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Supracondylar fracture


Caring for a post operative supracondylar fracture (elbow)

What is a supracondylar fracture?

A fracture is a break in a bone. A supracondylar fracture involves a break in the humerus, the long arm bone that starts at the shoulder joint and runs down to the elbow. A supracondylar fracture is a break just above the elbow joint.

A child with a supracondylar fracture can experience:

  • pain and tenderness
  • swelling
  • deformity
  • abnormal movement at the fracture site.

An X-ray will be taken of your child’s arm to confirm a fracture.

How is it treated?

Your child may go to the operating theatre to have the fracture repaired, usually using Kirschner wires (kwires). After the operation, your child will stay overnight in hospital.

One parent is welcome to stay the night to support and comfort your child. Nurses will help to control any pain with medicine either through an IV drip or oral medications.

At home


This type of fracture can be painful and can cause a lot of swelling. 

Swelling and pain can be reduced by:

  • regular oral pain relieving medicines, particularly for the first 48 to 72 hours. You will be given advice on which medications are safe to be given to your child, at the time of discharge.
  • frequently exercising the fingers and hand for five minutes out of every waking hour for the first three days
  • moving the fingers and hand will help reduce swelling by encouraging circulation in the arm and reduce joint stiffness
  • when resting, elevate the arm by placing pillows under the elbow
  • when mobilising always wear the sling provided to you
  • ask the nursing staff if you are unsure.


Most children will find it easiest to “bird bath” with their arm in the sling. Under the arm can easily be washed by getting the child to lean forward. Gravity will cause the elbow to come forward away from the body allowing the armpit to be washed.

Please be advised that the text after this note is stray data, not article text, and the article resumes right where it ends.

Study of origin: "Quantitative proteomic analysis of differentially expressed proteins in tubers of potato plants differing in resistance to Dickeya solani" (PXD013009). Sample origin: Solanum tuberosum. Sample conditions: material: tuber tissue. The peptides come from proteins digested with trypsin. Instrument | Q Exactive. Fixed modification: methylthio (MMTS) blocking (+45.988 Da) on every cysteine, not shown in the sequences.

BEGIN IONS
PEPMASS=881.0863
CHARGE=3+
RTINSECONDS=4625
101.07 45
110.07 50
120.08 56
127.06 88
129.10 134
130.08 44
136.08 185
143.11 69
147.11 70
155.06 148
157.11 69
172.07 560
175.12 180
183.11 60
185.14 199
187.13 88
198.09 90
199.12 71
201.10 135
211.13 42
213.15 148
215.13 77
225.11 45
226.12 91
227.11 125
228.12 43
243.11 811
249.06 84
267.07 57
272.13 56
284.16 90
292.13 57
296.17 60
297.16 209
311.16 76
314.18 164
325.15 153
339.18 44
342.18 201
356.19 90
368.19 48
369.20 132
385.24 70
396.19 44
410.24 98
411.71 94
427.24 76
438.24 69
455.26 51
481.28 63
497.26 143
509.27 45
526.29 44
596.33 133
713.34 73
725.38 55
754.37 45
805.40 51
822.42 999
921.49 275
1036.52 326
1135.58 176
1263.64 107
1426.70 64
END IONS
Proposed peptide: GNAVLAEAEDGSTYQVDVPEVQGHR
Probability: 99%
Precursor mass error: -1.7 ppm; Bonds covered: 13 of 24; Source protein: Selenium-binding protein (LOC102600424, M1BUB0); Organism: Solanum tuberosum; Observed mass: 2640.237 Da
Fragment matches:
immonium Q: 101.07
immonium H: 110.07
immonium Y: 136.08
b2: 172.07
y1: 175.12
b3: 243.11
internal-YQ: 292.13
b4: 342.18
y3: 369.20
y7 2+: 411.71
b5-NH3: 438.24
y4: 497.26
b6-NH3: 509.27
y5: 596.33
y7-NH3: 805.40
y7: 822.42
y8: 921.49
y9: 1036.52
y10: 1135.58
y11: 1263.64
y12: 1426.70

School and sports

Please ask the doctor when your child can return to school. Sports should be avoided as a knock to the elbow can cause broken bones to move.

Students should participate in quiet activities during lunch breaks to prevent accidental injury to the fracture site.


  • Your child should wear their sling when mobilising.
  • Keep the fingers and hand moving constantly.
  • Offer pain relief as required.
  • They should play quietly until the fracture heals.

Contact your doctor immediately or go to the nearest hospital that treats children if:

  • fingers swell excessively
  • fingers go blue or white
  • fingers become very cold
  • your child feel pins and needles or numbness in their fingers
  • the arm becomes painful.

Follow up appointment

An appointment will either be given to you when your child is discharged or posted out to you.

Emergency contact

To ensure your child receives the best possible care in an emergency, you should call 000 or go to your nearest Emergency Department.

If you have any concerns or questions please contact your doctor.

Contact Mater Children’s Private Brisbane

Salmon Building

Raymond Terrace

South Brisbane QLD 4101

Telephone: 07 3163 8111


Mater acknowledges consumer consultation in the development of this patient information.
Mater Doc Num: PI-CLN-470005
Last modified 28/4/2020.
Consumers were consulted in the development of this patient information.
Last consumer engagement date: 23/10/2019
For further translated health information, you can visit healthtranslations.vic.gov.au/ supported by the Victorian Department of Health and Human Services that offers a range of patient information in multiple languages.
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